While his acquisition from Ottawa may not have sent shockwaves through the NHL, Christian Wolanin’s arrival to southern California nonetheless helped both the Kings and the AHL’s Ontario Reign in the short term. For the Reign, the blueliner collected three assists in just two games and played in another three for the Kings. Of course, while he hadn’t recorded any points with the big club, Wolanin registered four blocked shots, one takeaway, and no giveaways. A small window, granted, but a promising one for the 26-year-old nonetheless. However, given how deep the Kings’ defensive corps is — especially with the addition of veteran Alex Edler — cracking the big club’s roster will prove challenging for Wolanin.
Fortunately, the North Dakota alum earned himself an enviable opportunity following the regular season.
Along with Kings teammates Trevor Moore and Cal Petersen, Wolanin flew to Latvia in May to represent Team USA at the 2021 Worlds, using his aforementioned work ethic to earn a spot with the club. But, it was also the blueliner’s initiative to reach out that helped him don the red, white, and blue.
“In regards to his experience with Team USA in Latvia, I’m very proud of him for that,” beamed the Wolanin patriarch. “Number one, he initiated that conversation with the US team. Because of COVID, he was presented an opportunity that may not have been there had it been a normal season. He understood where he was in the pecking order, yet he went there and proved that he could be a contributing player, and he really enjoyed the team experience in Latvia because, like him, it was a number of players that were anxious to prove that they can play. For that reason, I think they had some great team success over there, and he looks back on that experience very fondly as I think many of the players and personnel do.”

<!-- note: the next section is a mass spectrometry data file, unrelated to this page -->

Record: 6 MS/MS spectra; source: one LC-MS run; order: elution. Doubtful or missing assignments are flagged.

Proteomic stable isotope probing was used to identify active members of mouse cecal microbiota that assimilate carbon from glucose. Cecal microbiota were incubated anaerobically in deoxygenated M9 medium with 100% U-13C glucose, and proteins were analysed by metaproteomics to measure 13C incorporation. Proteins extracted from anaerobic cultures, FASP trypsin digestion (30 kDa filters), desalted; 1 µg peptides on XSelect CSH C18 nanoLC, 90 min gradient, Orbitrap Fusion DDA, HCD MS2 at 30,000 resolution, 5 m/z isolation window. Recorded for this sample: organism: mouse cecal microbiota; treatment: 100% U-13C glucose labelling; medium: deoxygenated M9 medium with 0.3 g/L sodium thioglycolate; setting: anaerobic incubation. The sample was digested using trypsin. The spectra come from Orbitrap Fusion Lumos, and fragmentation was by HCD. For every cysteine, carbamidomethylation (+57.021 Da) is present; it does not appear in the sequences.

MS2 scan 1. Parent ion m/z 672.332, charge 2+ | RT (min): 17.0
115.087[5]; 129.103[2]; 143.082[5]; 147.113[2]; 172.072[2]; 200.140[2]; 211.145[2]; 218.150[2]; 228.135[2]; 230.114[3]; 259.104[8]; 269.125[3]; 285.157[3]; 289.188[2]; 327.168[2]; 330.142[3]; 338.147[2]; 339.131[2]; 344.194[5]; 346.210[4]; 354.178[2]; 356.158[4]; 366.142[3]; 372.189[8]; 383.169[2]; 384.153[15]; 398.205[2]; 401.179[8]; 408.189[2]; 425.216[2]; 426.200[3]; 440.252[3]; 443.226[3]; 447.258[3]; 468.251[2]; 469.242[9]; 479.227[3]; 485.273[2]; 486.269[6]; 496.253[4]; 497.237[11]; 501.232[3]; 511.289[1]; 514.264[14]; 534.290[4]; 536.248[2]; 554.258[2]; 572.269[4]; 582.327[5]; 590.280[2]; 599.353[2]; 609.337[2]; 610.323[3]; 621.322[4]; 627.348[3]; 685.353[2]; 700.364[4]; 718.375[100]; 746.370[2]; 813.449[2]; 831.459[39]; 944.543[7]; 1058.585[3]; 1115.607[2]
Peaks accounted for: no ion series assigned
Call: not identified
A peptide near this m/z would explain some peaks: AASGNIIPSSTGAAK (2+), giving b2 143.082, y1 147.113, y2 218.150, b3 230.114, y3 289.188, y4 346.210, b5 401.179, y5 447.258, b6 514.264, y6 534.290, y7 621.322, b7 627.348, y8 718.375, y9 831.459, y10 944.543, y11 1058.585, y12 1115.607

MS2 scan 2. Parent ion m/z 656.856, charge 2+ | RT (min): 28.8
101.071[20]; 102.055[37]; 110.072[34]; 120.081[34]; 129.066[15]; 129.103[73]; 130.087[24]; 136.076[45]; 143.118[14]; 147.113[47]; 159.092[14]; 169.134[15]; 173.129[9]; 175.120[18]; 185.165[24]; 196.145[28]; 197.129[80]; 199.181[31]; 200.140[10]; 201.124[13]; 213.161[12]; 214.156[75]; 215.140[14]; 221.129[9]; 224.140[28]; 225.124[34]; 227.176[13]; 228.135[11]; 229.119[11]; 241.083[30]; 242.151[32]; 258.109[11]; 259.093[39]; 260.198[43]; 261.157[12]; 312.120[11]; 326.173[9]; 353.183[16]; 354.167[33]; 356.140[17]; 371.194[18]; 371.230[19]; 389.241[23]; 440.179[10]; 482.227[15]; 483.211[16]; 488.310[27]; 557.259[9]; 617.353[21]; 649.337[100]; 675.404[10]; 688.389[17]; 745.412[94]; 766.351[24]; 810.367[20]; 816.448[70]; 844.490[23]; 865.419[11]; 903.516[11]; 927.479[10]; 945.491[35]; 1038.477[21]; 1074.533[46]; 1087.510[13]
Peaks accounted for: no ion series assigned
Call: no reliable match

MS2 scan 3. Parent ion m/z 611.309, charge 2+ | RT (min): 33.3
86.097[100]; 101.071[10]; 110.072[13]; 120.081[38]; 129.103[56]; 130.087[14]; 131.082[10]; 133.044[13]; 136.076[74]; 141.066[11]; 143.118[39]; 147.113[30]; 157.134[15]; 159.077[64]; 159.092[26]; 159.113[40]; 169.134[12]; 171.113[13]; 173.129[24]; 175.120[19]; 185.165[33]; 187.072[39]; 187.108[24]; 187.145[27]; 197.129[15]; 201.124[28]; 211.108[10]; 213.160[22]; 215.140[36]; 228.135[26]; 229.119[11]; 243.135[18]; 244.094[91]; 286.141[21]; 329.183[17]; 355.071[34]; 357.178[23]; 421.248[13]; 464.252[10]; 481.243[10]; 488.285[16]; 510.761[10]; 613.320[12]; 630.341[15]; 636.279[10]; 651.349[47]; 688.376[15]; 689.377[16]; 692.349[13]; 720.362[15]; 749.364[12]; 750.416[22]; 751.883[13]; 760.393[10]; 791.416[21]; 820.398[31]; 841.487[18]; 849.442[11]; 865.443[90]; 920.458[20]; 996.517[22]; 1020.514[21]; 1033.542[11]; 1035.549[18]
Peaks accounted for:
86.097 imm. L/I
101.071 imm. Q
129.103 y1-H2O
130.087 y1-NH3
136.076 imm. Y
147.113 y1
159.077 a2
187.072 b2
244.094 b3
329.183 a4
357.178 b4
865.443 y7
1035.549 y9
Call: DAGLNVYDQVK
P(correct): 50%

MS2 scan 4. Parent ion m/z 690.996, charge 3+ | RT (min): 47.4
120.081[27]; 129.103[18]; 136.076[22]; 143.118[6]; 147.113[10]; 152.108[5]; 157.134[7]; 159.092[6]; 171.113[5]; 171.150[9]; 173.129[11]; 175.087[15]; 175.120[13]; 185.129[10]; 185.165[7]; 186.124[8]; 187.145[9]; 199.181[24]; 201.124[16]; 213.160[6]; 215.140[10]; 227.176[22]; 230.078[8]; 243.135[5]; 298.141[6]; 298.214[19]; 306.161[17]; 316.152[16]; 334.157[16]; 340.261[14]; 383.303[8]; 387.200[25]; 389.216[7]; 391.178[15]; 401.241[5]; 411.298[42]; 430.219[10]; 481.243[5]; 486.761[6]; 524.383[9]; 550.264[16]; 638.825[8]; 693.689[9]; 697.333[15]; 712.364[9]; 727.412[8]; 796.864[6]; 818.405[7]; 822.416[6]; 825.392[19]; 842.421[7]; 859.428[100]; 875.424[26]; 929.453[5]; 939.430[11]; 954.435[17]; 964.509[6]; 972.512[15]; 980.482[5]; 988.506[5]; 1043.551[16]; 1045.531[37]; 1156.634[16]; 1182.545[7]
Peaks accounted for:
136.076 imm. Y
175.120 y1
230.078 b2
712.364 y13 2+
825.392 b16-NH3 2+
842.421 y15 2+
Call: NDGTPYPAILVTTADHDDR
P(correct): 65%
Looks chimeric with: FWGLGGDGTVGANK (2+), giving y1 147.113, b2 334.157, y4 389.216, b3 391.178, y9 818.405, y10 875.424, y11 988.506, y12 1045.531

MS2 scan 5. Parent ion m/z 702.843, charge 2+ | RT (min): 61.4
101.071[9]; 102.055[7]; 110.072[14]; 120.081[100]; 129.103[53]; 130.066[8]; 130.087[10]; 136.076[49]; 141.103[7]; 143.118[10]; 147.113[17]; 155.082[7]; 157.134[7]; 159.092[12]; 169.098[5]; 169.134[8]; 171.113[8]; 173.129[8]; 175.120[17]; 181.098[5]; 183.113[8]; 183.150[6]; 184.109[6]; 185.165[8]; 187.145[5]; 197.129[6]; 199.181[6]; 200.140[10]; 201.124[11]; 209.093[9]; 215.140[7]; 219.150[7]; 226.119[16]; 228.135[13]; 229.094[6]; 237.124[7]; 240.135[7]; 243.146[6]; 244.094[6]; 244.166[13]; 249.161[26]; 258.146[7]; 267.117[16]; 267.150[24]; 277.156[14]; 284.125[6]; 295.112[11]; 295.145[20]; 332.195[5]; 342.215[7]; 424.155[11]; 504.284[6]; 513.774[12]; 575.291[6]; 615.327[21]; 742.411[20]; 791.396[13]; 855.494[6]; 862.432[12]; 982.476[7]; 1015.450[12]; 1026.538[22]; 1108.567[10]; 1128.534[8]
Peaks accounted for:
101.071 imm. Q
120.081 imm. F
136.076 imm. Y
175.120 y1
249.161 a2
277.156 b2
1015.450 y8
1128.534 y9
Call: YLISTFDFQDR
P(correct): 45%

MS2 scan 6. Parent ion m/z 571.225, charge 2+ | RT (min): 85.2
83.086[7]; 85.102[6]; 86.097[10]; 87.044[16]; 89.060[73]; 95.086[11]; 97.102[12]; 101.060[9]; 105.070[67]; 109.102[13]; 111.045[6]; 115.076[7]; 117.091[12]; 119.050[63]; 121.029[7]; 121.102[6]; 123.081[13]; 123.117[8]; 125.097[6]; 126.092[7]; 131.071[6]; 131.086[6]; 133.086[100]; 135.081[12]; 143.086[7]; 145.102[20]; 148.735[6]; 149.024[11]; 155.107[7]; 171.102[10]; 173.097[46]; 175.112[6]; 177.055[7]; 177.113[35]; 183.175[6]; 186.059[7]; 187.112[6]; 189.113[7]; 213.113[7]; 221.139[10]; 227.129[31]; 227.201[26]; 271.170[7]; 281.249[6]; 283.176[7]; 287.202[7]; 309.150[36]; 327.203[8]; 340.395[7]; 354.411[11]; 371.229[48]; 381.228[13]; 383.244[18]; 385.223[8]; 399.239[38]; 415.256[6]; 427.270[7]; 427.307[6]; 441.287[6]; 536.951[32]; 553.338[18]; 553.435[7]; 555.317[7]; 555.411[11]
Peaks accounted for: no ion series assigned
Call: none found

But, Christian wasn’t content just to make the team. Instead, he made the best of the rare opportunity by scoring a goal and five assists in 10 games, helping Team USA earn the bronze medal. Yet, while his solid work ethic and sheer desire to succeed were both instrumental factors in Wolanin’s showing in Latvia, it didn’t hurt that he was coached by someone he was already familiar with.
“He really likes [Team USA Worlds coach] Jack Capuano because he was his defense coach in Ottawa, and I think they developed some kind of a rapport there,” Craig noted. “So, to be able to play for Jack again, I thought, was kind of cool, as well, in a different circumstance.”
It’s unclear just how much of Christian Wolanin we will see in Los Angeles this season. In fairness, that is a testament to the depth that the Kings already have on the back-end and in no way a detriment to Wolanin or his game. Regardless, the former Ottawa Senator will have plenty of ice time in southern California as he is expected to be, at worst, a reliable veteran in Ontario, helping the younger core adapt to the professional ranks while adding some points of his own along the way.
For the Wolanin patriarch, though, his son doesn’t have to do more to make him proud.
Christian’s road to the professional ranks may have contrasted that of Craig’s, but the younger Wolanin used his tireless work ethic to push himself — and to will himself — into a dream career. As for Craig, while he never pressured Christian to follow in his footsteps, his son made his own path to the pros anyway. But, because he wasn’t the most prolific goal-scorer or the most noteworthy playmaker, Christian knew how much harder he had to work to get where he wanted to be, and that is something that both he and his father can take with themselves for the rest of their lives.
So, whether he spends the majority of his time this coming season in Los Angeles or Ontario, keep an eye out for Christian Wolanin, and you will see just how much of an asset he can really be.